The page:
CONDENSED CONSOLIDATED STATEMENTS OF INCOME
 
(Dollars in Thousands, Except Per Share Amounts)
 
(Unaudited)   (Unaudited)
Three Months Ended January 31, Six Months Ended January 31,
2013 2012 2013 2012
Net sales $ 324,182 $ 320,584 $ 661,828 $ 670,092
Cost of products sold   174,130     167,279     347,156     348,956  
Gross margin 150,052 153,305 314,672 321,136
Operating expenses:
Research and development 8,551 9,972 17,036 19,781
Selling, general and administrative 117,240 104,843 225,501 213,775
Restructuring charges 4,031 4,031
Impairment charge 115,688 115,688
Non-routine items   (5,220 )       (1,782 )    
Total operating expenses 124,602 230,503 244,786 349,244
 
Operating income (loss) 25,450 (77,198 ) 69,886 (28,108 )
 
Other income and (expense):
Investment and other income (expense) 897 812 1,294 610
Interest expense   (4,406 )   (4,933 )   (8,569 )   (9,980 )
 
Income before income taxes 21,941 (81,319 ) 62,611 (37,478 )
 
Income taxes   30,625     8,635     44,107     19,744  
 
Net (loss) income $ (8,684 ) $ (89,954 ) $ 18,504   $ (57,222 )
 
 
Per Class A Nonvoting Common Share:
Basic net income $ (0.17 ) $ (1.72 ) $ 0.36 $ (1.09 )
Diluted net income $ (0.17 ) $ (1.72 ) $ 0.36 $ (1.09 )
Dividends $ 0.19 $ 0.185 $ 0.38 $ 0.37
 
Per Class B Voting Common Share:
Basic net income $ (0.17 ) $ (1.72 ) $ 0.34 $ (1.11 )
Diluted net income $ (0.17 ) $ (1.72 ) $ 0.34 $ (1.11 )
Dividends $ 0.19 $ 0.185 $ 0.36 $ 0.35
 
Weighted average common shares outstanding (in thousands):
Basic 51,177 52,447 51,108 52,552
Diluted 51,177 52,447 51,507 52,552
   
BRADY CORPORATION AND SUBSIDIARIES
CONDENSED CONSOLIDATED BALANCE SHEETS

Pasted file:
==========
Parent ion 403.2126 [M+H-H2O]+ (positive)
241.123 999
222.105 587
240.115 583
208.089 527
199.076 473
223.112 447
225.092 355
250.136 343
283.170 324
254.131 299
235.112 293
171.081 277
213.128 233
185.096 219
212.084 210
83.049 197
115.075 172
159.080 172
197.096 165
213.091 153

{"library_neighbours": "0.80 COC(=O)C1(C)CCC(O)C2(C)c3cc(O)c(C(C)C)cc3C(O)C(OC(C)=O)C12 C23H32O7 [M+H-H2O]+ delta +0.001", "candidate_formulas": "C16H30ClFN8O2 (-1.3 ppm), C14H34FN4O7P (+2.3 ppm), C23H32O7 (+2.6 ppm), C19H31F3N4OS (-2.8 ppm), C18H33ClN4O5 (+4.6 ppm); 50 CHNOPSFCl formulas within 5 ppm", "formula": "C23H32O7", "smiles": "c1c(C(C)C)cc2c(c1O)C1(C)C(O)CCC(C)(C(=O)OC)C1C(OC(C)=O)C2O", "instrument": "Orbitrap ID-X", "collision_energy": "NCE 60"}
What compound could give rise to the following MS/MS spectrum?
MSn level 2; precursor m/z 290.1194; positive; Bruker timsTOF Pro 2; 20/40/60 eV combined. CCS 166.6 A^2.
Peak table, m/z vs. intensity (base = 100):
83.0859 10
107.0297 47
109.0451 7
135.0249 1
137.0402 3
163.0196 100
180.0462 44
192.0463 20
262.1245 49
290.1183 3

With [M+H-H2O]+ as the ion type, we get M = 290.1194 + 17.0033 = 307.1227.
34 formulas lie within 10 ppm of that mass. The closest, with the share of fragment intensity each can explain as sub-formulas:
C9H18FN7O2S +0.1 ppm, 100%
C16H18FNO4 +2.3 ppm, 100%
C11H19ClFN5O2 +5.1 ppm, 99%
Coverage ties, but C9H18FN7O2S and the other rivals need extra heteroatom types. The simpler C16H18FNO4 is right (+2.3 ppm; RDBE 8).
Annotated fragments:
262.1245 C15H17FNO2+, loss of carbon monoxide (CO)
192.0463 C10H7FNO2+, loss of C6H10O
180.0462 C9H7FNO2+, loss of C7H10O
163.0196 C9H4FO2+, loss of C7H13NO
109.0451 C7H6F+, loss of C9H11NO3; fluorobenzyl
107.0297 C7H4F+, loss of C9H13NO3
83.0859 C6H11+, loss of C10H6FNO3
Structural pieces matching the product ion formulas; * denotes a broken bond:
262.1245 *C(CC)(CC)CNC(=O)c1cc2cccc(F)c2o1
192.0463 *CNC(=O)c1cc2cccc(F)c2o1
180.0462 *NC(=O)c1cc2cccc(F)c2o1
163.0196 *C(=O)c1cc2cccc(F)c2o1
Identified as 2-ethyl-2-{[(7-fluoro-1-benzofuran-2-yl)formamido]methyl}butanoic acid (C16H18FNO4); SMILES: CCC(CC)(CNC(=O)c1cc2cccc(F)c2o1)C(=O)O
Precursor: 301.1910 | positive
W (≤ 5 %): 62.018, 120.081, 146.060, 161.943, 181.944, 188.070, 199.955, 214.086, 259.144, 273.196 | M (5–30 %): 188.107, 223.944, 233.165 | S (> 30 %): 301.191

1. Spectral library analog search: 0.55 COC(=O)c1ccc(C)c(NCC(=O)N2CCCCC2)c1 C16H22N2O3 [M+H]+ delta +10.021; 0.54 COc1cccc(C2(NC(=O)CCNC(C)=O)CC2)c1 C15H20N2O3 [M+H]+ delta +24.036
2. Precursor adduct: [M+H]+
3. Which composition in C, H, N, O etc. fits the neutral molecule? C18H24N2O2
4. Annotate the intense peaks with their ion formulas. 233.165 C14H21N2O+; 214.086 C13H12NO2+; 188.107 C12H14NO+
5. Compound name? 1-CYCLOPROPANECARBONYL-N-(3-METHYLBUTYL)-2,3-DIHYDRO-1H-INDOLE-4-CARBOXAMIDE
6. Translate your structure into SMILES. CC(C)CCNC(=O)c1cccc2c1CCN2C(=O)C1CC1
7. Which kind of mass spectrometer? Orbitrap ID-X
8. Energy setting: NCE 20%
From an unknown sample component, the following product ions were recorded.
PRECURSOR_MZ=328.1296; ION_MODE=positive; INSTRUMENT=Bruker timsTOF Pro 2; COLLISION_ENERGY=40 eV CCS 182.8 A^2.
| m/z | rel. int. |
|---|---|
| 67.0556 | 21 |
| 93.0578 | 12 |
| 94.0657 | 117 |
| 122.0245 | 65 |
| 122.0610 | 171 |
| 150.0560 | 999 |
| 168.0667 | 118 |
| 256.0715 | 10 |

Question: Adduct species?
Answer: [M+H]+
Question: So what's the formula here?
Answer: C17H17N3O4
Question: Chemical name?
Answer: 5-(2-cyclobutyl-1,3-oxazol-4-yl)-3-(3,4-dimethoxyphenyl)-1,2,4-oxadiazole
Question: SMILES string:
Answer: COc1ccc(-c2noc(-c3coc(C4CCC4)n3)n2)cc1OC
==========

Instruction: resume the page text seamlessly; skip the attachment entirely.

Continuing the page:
(Dollars in Thousands)
 
(Unaudited)
January 31, 2013 July 31, 2012

ASSETS

Current assets:
Cash and cash equivalents $ 141,311 $ 305,900
Accounts receivable—net 229,219 199,006
Inventories:
Finished products 75,040 64,740
Work-in-process 17,549 15,377
Raw materials and supplies   32,242     25,407  
Total inventories 124,831 105,524
Prepaid expenses and other current assets   47,656     40,424  
Total current assets 543,017 650,854
Other assets:
Goodwill 877,972 676,791
Other intangible assets 185,495 84,119
Deferred income taxes 6,032 45,356
Other 22,711 20,584
Property, plant and equipment:
Cost:
Land 9,145 8,651
Buildings and improvements 105,501 101,962
Machinery and equipment 313,512 292,130
Construction in progress   12,444     10,417  
440,602 413,160
Less accumulated depreciation   289,860     283,145  
Property, plant and equipment—net   150,742     130,015  
Total $ 1,785,969   $ 1,607,719  

LIABILITIES AND STOCKHOLDERS’ INVESTMENT

Current liabilities:
Notes payable $ 112,340 $
Accounts payable 103,197 86,646
Wages and amounts withheld from employees 40,564 54,629
Taxes, other than income taxes 8,313 9,307
Accrued income taxes 8,869 14,357
Other current liabilities 46,930 40,815
Current maturities on long-term debt   61,264     61,264  
Total current liabilities 381,477 267,018
Long-term obligations, less current maturities 264,417 254,944
Other liabilities   102,225     76,404  
Total liabilities 748,119 598,366
Stockholders’ investment: